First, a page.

What a conundrum China poses to the West! We’re finding it difficult to live with China and yet we cannot live without it. As China this week extinguishes the final flickering flame of freedom that shone for the benighted people of Hong Kong, two full decades before the “One Country, Two Systems” protocol was due to expire, the West remains focused on China’s human rights abuses. This week too saw international brands including H&M, Adidas, Nike and Burberry on the receiving end of Chinese reactions to ‘calling’ (the new euphemism for accusing) the government over its treatment of the Uighurs of Xingjiang Province: they will boycott products which incorporate cotton harvested using forced labour. In response to which Chinese authorities have taken firm steps to curtail the trading activities of those businesses in China. As tensions simmered, personal sanctions were also taken out against several western politicians and people in the public eye critical of China; one such is Iain Duncan Smith, former leader of the Tory Party who, much like a teenager showing off an ASBO, declared he would wear his sanction “as a badge of honour”.
“You eat our rice, but you want to break our wok”, said an official indicating the unacceptability of such criticism in Beijing. And yet what more to do? Boris’s recent Global Britain Foreign Policy and Defence Review highlights Russia as public enemy number one, and China as a “significant competitor” and a strategic threat (given China is 18% of global GDP against our 3%, that rather understates the case!). But if the sweep-it-under-the-carpet approach of David Cameron’s so-called ‘golden era’ of relations with Beijing is now rightly consigned to the dustbin of diplomatic history (known irreverently in Whitehall as Operation Kow-tow), in a way that Russia is not, so embedded is China in our current and future economic fortunes that no constructive dialogue is not a pragmatic way forward either. It is an intractable problem that is not going to go away. But it is clear that alongside the trade tariffs introduced by Donald Trump in 2018, which President Biden is happy to leave in place, there are real, enduring economic and commercial ramifications arising from the tensions.
Mrs Yellen: old central banker habits die hard.
Embedded in the Democrats’ recent $1.9 trillion Covid-recovery fiscal package was an unapologetic distribution of helicopter money in the form of a cheque for $1,400 per US adult, all 127 million of them, at a total cost of $325 billion. The instruction was clear: go out! Spend! Enjoy! While unsubtle, it is hardly a new strategy and it is certain to be repeated somewhere, sometime. But what is of great interest to the technical nerds and the anoraks who follow fiscal and monetary policy is where the money came from. The Federal Reserve’s QE programme employs a number of complex strategies, and has several buckets where assets are lodged. One is the US Treasury Deposit Account at the Fed which, until recently, held $1.3 trillion of cash. As revealed to a House of Lords Economic Affairs Committee hearing by Charles Goodhart, a former court member of the Bank of England, it has come to light as reported in The Times that Janet Yellen, US Treasury Secretary and former Chairman of the Federal Reserve, decided that those 127 million cheques (known colloquially as “stimmy checks”) should be drawn on that Treasury Deposit Account. That is to say, the Treasury took direct responsibility for an injection of $325 billion to the money supply.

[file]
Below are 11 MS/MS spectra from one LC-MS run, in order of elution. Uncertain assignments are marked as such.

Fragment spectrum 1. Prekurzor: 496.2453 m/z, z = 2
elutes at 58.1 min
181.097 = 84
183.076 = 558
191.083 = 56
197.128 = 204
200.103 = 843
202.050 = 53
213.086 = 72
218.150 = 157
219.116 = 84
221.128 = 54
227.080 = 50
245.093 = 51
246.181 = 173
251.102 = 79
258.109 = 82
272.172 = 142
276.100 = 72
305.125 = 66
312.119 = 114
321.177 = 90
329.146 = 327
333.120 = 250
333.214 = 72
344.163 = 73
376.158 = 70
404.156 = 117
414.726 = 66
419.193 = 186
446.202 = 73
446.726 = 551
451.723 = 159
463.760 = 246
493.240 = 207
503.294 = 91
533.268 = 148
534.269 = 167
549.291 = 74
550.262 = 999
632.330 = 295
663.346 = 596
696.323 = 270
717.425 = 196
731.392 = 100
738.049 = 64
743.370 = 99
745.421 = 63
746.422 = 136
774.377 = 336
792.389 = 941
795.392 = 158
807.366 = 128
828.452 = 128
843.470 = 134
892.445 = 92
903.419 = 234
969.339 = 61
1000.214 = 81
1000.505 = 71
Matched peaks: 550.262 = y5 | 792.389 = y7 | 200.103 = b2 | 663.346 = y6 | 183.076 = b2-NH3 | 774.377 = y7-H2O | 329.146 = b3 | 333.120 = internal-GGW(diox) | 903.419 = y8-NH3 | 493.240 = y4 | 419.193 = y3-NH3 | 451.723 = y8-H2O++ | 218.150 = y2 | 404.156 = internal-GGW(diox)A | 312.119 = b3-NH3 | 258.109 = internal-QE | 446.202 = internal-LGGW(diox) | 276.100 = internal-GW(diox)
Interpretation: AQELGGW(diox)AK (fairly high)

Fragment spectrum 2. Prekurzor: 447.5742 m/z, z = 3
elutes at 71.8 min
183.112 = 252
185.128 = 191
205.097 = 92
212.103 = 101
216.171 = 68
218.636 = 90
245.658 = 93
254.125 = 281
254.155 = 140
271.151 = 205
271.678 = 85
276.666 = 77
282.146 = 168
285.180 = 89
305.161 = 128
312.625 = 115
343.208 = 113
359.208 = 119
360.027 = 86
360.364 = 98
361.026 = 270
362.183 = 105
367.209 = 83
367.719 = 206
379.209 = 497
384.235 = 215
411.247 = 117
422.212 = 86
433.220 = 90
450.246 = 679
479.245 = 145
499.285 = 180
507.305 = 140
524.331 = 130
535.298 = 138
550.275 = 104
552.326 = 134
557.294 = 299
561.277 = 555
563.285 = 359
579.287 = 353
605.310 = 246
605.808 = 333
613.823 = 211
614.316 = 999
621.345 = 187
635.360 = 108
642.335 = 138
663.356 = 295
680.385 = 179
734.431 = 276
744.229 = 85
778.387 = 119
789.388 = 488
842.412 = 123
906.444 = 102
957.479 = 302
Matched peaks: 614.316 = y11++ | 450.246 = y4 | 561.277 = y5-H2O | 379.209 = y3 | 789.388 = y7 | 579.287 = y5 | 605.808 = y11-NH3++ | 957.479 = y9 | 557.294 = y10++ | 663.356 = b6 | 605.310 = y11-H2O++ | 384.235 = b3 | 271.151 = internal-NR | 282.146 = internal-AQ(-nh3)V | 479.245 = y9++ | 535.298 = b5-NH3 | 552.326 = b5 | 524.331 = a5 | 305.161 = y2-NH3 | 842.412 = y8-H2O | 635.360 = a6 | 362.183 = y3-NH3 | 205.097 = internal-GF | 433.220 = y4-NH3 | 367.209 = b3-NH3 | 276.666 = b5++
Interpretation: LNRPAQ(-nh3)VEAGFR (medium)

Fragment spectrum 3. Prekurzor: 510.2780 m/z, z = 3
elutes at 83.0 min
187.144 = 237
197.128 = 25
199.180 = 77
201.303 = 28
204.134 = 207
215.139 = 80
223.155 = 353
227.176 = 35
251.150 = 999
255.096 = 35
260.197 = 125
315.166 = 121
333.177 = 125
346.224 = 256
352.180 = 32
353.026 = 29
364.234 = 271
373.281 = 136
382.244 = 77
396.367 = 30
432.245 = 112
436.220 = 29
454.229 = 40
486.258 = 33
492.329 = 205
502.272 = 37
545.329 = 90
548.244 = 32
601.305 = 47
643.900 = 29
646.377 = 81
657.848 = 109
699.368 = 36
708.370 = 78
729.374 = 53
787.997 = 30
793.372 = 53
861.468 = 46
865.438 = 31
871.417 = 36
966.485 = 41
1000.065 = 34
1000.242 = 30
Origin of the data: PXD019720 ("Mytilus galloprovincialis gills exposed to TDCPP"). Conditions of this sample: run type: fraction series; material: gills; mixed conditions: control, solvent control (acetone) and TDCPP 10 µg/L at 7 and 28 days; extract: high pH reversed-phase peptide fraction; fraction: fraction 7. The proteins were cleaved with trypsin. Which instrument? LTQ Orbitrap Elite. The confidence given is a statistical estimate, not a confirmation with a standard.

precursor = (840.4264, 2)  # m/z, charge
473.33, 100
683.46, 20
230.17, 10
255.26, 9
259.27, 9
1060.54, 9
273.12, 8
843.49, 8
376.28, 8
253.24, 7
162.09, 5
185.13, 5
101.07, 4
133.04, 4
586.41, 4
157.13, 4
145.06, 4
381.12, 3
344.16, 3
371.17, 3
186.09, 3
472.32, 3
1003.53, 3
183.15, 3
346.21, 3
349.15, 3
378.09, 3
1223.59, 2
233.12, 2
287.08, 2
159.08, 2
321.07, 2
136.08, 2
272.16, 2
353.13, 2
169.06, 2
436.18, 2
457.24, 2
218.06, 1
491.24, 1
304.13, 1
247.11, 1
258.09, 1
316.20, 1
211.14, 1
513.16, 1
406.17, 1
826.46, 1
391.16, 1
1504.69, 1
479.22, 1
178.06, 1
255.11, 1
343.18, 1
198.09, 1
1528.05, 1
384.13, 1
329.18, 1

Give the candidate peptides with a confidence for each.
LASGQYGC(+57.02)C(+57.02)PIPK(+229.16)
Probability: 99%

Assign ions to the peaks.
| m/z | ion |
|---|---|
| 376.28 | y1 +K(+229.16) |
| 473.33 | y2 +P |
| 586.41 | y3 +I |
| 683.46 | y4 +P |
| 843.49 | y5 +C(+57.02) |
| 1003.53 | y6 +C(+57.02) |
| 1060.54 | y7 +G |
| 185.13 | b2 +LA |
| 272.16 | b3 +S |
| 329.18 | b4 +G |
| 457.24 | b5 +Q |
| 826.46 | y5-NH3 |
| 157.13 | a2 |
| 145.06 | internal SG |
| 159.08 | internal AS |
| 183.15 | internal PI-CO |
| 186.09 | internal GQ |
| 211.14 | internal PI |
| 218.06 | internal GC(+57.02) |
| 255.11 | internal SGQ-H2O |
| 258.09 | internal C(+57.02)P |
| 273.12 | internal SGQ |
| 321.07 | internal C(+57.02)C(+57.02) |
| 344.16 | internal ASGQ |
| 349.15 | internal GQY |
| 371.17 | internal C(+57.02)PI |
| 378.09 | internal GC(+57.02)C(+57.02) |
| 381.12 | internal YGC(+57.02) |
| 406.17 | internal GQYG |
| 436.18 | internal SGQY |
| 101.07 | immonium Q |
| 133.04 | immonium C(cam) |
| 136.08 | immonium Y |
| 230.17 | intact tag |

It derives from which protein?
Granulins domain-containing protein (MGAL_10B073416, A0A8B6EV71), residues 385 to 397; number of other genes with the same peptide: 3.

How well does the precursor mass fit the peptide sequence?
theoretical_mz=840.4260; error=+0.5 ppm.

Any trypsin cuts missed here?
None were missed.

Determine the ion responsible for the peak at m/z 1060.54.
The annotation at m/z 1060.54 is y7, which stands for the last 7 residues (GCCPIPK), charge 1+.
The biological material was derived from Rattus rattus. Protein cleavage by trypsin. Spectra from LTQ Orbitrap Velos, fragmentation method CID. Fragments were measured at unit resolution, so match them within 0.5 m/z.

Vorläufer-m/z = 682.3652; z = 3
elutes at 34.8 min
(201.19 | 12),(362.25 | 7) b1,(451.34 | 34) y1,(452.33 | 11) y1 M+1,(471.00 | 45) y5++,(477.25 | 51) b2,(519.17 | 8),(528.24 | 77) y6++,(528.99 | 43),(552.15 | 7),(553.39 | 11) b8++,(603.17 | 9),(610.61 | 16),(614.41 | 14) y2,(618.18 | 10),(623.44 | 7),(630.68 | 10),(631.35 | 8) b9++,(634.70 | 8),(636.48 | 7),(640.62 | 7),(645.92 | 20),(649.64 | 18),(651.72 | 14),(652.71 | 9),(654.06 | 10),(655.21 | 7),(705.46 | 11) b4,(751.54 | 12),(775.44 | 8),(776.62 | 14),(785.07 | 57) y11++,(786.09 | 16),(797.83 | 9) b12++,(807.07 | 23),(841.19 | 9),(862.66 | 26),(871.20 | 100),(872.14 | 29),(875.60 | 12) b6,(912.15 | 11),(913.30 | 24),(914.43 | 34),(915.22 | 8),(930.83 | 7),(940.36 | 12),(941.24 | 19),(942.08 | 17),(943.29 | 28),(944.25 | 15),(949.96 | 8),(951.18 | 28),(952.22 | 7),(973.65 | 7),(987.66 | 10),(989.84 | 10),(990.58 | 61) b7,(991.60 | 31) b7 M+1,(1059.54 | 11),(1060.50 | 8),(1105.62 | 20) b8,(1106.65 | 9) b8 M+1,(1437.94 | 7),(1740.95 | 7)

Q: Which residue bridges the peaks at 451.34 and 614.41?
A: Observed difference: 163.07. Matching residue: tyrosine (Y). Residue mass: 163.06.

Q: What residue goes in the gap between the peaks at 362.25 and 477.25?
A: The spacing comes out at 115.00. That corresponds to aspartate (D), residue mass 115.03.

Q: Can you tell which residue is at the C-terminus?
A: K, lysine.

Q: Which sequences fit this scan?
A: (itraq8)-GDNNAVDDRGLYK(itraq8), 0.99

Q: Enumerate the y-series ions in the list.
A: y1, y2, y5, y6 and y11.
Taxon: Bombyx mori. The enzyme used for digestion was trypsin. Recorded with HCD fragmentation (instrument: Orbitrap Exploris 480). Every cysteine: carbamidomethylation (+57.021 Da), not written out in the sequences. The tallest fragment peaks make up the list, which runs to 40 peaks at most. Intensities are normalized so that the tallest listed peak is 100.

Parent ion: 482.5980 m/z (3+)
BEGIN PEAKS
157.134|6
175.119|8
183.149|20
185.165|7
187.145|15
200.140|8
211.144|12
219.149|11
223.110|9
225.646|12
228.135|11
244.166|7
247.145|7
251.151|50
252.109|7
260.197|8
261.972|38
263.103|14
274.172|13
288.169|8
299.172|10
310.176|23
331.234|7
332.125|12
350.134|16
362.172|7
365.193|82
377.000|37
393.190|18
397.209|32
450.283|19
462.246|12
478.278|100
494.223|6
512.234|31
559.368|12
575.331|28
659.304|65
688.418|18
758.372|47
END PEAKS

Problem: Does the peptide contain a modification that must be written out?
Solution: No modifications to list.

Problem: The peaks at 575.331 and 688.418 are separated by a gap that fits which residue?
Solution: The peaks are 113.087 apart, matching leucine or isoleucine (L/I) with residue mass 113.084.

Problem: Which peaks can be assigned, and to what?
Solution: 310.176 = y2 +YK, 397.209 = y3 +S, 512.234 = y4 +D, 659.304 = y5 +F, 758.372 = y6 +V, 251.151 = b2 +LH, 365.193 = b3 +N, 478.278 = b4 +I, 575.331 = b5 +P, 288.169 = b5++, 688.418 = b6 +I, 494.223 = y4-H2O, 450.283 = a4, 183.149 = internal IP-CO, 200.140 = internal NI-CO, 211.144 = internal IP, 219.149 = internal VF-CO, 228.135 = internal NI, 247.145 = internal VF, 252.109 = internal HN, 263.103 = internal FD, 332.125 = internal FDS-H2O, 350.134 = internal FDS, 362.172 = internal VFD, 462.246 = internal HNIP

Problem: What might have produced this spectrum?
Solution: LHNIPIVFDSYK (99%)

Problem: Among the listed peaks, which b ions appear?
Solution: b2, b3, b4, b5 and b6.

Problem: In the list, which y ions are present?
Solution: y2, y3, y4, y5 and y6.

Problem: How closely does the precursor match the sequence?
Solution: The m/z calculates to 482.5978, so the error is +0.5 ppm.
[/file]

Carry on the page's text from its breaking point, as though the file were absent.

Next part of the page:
Control of the money supply, clearly one of the most fundamental elements of monetary policy, is strictly the province of the central bank, not the Treasury. The Fed is independent of government and yet here is a former Fed Chair, Janet Yellen, now Joe Biden’s new Treasury secretary, not only parking her tanks firmly on her immediate successor’s lawn but doing his job for him.
Arguably this is arcane, irrelevant; what does it matter where the money comes from if it gets the job done? Even if the central bank is independent, having the Fed and the Treasury as the two key economic agents of the state coordinating their activities is a sensible approach in any mature, integrated, symmetrical economic structure (a necessity denied to the eurozone, there being no fiscal union with which to partner the existing monetary union). That is quite correct. But simultaneously two fundamental principles have been broken in Washington which chip away at the integrity of the system: one, that the Fed does not directly fund the government; and two, that the Fed, and only the Fed, controls the money supply. The first principle is always susceptible to the suspicion that the mutual relationship between the two is a triumph of smoke and mirrors (one levelled against the Bank of England too), but that latter principle is key: the money supply and its velocity (the rate at which it circulates) are fundamental drivers of inflation; inflation management is the central plank of the Fed’s official mandate and the principal driver of monetary policy; if there is a second supplier of money, the Fed’s ability to control the quantum and the velocity is impeded. The future of inflation is a hot enough topic as it is without the blurring of the responsibility lines adding to the risk. Let us hope Janet Yellen’s confusion about her role is a one-off aberration.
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